In Miller v. California (1973), the Supreme Court ruled that materials that some Americans might find to be “obscene” are protected by the First Amendment if the materials have “serious literary, artistic, political or scientific value.” The ruling in Miller was expanded even further in Jenkins v. Georgia (1973), which said that citizen juries did not have “unbridled discretion” [full power] to determine what qualified as obscene. The internet has further broadened the “marketplace” in this area of the First Amendment. Indecent photos can be legally posted online (Reno v. ACLU, 1997). The Supreme Court even ruled that computer-generated child pornography, where no real children are harmed in its production, is protected free speech (Ashcroft v. Free Speech Coalition, 2002).
The spending of money to advocate political causes, or to help candidates get elected, is considered speech in Buckley v. Valeo (1976). This was expanded even further in 2010 with Citizens United v. Federal Elections Commission. The Court ruled that individuals assembled into corporations and groups, so-called “special interests,” are also protected by the First Amendment. This has proven a very controversial ruling, but it was upheld by the Supreme Court in 2012 (Western Tradition Partnership, Inc. v. Attorney General of Montana).
An equally controversial form of speech is symbolic speech, or conveying a message through action. Ruling that “one man’s vulgarity is another’s lyric,” wearing clothing that contains an offensive message is protected through Cohen v. California (1971). The Court upheld the burning of a U.S. flag as a method of expression in Texas v. Johnson (1989). This concept was extended in Virginia v. Black (2003), which ruled that cross-burning was protected speech, so long as it was not meant as a form of direct intimidation.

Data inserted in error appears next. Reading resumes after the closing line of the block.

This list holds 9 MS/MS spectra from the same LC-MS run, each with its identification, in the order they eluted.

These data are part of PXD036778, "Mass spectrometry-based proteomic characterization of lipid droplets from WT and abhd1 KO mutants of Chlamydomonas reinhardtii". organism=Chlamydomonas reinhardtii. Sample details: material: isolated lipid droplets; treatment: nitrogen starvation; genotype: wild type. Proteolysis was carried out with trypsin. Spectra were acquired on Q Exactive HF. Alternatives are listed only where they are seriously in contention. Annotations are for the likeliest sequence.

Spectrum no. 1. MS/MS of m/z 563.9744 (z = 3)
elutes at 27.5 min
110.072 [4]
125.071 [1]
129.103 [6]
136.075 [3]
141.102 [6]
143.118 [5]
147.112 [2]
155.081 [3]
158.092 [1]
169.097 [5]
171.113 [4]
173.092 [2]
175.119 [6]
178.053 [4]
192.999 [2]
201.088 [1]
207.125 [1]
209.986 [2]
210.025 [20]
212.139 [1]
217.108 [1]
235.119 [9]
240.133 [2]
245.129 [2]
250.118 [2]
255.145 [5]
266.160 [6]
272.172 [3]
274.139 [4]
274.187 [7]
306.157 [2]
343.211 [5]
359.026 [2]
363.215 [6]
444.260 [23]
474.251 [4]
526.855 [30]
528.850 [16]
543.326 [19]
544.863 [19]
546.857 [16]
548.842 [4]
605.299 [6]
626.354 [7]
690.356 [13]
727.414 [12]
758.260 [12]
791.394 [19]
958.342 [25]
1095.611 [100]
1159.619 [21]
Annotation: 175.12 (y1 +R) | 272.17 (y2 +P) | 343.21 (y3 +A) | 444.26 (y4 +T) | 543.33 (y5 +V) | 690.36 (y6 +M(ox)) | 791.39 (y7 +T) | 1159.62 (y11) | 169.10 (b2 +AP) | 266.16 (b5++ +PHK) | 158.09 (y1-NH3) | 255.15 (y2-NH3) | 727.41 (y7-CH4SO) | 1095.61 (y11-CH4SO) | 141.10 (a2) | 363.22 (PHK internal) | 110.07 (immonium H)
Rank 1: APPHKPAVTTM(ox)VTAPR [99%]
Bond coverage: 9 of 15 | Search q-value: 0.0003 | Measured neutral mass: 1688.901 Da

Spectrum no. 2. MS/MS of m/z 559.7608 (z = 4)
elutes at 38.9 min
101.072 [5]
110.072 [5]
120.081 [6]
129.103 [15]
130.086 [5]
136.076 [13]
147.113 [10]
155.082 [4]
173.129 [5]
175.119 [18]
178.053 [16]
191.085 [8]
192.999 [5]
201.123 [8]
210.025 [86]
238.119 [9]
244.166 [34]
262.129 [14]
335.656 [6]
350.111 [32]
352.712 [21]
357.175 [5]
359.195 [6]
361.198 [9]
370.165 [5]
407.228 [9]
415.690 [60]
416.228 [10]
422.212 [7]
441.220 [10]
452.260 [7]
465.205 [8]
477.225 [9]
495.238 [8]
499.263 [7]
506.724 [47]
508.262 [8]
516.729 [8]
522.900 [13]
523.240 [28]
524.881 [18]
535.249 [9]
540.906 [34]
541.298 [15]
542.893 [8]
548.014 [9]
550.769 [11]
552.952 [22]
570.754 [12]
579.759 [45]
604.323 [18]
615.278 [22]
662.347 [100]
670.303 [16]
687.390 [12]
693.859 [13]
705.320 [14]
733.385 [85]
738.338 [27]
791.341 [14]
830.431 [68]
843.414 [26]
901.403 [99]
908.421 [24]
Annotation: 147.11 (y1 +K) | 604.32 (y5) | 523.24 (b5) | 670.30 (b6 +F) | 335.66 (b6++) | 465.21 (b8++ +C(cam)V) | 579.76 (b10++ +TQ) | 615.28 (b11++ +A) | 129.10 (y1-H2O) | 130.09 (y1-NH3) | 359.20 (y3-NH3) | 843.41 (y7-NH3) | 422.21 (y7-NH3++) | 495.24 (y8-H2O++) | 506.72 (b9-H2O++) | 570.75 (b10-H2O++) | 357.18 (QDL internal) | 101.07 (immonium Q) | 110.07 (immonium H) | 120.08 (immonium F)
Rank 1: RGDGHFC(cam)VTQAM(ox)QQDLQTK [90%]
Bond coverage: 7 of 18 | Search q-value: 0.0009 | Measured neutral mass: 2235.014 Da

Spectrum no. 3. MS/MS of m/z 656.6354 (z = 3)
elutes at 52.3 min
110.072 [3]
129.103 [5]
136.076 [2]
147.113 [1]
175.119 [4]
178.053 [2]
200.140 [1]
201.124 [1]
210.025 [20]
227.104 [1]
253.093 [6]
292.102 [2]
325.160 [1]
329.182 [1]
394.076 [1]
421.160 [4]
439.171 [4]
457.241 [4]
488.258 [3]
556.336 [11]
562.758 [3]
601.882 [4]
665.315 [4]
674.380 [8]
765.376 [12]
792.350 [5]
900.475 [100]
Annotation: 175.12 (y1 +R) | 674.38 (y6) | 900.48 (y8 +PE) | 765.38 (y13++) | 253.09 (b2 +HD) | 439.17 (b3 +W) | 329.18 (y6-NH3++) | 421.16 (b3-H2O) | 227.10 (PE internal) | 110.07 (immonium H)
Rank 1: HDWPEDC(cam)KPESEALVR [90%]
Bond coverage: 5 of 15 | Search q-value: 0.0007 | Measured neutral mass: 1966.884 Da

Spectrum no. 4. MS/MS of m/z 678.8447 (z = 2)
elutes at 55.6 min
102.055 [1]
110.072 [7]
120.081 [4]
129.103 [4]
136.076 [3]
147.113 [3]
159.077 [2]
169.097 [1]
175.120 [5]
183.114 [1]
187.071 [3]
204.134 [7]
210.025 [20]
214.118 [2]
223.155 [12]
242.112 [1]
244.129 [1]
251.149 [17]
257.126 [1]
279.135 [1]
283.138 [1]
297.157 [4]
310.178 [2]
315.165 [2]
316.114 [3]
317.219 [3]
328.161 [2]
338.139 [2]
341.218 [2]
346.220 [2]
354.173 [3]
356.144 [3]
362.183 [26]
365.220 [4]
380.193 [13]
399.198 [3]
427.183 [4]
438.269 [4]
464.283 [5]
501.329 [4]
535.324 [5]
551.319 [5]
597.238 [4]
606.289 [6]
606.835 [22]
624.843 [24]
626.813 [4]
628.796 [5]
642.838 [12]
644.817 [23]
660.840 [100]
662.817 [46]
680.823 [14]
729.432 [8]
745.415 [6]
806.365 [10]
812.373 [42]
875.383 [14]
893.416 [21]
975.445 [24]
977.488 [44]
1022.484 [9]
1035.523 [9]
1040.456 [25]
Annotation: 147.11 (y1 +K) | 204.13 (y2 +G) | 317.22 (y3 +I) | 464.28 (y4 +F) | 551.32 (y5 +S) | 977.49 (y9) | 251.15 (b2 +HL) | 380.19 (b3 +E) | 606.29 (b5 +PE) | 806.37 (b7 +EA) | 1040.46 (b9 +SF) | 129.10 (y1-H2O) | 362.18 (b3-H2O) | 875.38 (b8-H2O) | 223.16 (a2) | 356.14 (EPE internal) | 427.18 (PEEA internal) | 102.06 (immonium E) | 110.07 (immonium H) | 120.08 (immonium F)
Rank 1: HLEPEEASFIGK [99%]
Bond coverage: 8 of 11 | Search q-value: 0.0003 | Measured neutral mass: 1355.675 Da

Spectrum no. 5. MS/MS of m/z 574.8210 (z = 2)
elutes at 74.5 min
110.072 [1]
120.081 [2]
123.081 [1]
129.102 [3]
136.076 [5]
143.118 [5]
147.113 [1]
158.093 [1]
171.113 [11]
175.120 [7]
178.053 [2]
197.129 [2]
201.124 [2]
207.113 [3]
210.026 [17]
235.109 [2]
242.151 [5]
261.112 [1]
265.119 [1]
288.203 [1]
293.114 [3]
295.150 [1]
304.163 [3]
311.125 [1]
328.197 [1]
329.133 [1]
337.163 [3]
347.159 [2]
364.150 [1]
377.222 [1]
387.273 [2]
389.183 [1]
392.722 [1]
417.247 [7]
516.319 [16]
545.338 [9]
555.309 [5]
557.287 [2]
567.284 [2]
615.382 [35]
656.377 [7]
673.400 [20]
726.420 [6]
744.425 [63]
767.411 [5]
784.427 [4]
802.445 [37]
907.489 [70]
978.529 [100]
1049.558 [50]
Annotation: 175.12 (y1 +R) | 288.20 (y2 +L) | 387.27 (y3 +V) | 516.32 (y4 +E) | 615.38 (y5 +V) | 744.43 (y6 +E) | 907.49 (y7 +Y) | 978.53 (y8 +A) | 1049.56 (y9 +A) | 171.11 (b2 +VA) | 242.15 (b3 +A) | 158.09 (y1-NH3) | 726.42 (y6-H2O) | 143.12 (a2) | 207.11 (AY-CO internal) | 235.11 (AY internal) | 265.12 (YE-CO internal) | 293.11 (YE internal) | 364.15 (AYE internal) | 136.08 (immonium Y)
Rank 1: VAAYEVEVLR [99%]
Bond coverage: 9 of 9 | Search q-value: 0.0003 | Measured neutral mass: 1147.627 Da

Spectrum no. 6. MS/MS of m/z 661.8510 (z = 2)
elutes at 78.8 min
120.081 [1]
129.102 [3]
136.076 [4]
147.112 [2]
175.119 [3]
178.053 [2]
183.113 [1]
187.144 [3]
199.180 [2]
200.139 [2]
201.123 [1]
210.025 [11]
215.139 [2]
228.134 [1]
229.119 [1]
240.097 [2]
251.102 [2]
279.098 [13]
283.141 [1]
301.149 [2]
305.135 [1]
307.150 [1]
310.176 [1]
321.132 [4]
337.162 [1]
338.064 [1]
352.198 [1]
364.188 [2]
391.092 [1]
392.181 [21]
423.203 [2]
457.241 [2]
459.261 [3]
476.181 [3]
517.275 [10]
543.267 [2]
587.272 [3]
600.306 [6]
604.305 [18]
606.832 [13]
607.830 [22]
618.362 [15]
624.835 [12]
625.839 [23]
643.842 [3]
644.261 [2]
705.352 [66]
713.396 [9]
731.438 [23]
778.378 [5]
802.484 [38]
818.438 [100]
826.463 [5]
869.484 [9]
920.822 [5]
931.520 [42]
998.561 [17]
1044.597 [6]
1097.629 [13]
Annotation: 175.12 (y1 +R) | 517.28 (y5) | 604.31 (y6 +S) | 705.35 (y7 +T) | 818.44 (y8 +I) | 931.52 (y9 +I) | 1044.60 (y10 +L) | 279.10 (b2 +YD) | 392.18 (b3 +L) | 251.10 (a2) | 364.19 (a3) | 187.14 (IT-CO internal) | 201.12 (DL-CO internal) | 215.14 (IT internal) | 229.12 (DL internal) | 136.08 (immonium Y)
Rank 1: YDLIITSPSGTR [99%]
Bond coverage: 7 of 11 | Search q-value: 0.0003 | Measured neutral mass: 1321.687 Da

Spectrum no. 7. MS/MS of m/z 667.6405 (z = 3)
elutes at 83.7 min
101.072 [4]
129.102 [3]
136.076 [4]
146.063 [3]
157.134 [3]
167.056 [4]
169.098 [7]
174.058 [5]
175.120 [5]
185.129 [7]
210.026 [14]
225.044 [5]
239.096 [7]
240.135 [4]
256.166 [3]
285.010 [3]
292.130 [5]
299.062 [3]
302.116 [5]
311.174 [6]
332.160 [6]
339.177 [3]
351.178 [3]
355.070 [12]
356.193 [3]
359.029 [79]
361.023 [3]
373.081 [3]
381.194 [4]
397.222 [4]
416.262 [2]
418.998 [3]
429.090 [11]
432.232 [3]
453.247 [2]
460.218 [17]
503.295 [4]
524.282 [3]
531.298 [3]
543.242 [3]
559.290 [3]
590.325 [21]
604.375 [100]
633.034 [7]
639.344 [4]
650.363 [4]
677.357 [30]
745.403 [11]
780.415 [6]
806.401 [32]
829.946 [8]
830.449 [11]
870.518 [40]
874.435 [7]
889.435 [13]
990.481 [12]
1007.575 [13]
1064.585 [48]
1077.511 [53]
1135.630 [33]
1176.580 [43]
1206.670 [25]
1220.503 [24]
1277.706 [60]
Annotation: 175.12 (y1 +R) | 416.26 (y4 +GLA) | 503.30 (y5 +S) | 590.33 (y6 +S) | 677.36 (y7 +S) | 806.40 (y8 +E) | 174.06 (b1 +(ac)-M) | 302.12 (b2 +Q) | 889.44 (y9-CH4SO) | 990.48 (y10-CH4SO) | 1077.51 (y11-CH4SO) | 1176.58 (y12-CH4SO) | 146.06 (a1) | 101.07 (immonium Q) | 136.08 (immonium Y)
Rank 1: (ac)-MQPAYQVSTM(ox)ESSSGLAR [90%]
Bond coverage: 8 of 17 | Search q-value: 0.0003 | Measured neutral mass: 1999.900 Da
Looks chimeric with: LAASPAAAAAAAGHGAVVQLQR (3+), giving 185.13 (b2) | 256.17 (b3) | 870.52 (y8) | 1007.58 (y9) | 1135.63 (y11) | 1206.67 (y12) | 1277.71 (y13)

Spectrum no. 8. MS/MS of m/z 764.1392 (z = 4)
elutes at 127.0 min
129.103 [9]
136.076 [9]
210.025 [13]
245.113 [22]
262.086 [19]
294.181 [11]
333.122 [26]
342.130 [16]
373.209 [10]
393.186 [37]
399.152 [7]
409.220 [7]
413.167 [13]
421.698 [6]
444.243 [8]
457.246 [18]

How Does the Marketplace Apply to You and Your School?
Schools have long been considered a “special place” by the Supreme Court. While you do have constitutional protections at school, the Court has drawn a line between your rights and the abilities of school officials to preserve the unique goal of schools.
The Supreme Court applied the principles of expression in West Virginia v. Barnette (1943). In this case a group of Jehovah’s Witnesses refused to participate in reciting the Pledge of Allegiance, remaining seated and silent. Their silence was not “speech,” but it was a form of expression, they argued. The Supreme Court agreed, and upheld a student’s right to express himself through nonparticipation.
In the majority opinion, Justice Robert Jackson noted that an important aspect of our constitutional rights is that government officials are not allowed to force people to express views about politics, religion, or other matters.